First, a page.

A DAR Museum Loan to the Supreme Court of the United States

Written by: Alden O'Brien, DAR Museum Curator of Costumes and Textiles
September 11, 2018

In July, I had the great privilege and fun of going to the Supreme Court building to dress two manikins for their current exhibit, “In Re Lady Lawyers: The Rise of Women Attorneys and the Supreme Court,” which is open to the public through 2020. The exhibit takes its title from the early 20th century list of women admitted to argue before the Supreme Court, which was kept by an employee in the Office of the Clerk. 

Exhibitions Coordinator Maya Foo contacted me about a year ago to ask whether we had anything in the DAR Museum collection we could lend for the exhibit. She wanted to represent Belva Lockwood, the first woman lawyer to argue a case before the Supreme Court. Mrs. Lockwood was also a civil rights activist and suffragist. She ran for President of the United States on the National Equal Rights Party’s ticket in 1884 and 1888—despite the fact that women did not even have the vote. And as many of you may know, she was a DAR member. Here’s a photo of her in 1891.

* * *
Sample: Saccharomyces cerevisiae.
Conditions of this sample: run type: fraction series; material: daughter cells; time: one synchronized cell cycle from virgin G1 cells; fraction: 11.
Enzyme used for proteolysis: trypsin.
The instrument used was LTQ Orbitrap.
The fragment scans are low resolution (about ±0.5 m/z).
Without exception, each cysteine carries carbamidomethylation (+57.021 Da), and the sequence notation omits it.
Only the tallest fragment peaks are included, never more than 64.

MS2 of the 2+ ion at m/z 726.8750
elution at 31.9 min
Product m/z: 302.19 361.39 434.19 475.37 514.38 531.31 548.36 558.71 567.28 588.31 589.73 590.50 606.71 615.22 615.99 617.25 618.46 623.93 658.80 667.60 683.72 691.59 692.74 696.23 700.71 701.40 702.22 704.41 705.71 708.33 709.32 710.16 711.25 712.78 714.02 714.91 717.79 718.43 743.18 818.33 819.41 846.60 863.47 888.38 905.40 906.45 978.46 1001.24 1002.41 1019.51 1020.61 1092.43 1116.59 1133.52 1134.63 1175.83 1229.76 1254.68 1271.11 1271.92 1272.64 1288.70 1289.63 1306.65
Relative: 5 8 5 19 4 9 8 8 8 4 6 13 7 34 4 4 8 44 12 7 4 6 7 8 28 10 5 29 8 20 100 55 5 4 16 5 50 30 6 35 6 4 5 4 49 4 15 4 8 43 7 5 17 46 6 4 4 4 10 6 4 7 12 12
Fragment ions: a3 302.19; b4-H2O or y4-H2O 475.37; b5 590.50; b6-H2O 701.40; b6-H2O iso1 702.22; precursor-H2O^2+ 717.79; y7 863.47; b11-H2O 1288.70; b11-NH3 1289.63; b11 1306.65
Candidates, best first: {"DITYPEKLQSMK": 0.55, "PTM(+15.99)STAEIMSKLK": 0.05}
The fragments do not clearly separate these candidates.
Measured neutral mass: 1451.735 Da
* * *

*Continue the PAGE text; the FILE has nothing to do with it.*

Lockwood graduated from law school in Washington, D.C., in 1873, but had to petition President Ulysses S. Grant to receive her diploma which would allow her to practice law. Naturally, she had to fight a great deal of prejudice against women in her field, but she persisted, and ultimately built a career during a time when women still lacked basic rights under the law. She also became a well-known sight on Capitol Hill as she petitioned Congressmen on the topic of women’s suffrage. As early as the 1880s, newspapers published accounts of Lockwood riding an adult tricycle, sometimes referred to as her “iron horse,” and asserting “her independence in battling the world unaided and alone and riding a tricycle. In sunshine or in storm may her familiar form be seen flying up the Avenue on her three-footed nag, her cargo a bag of briefs for the Supreme Court,” Frank Leslie’s Illustrated Monthly reported. (image courtesy of the Supreme Court of the United States)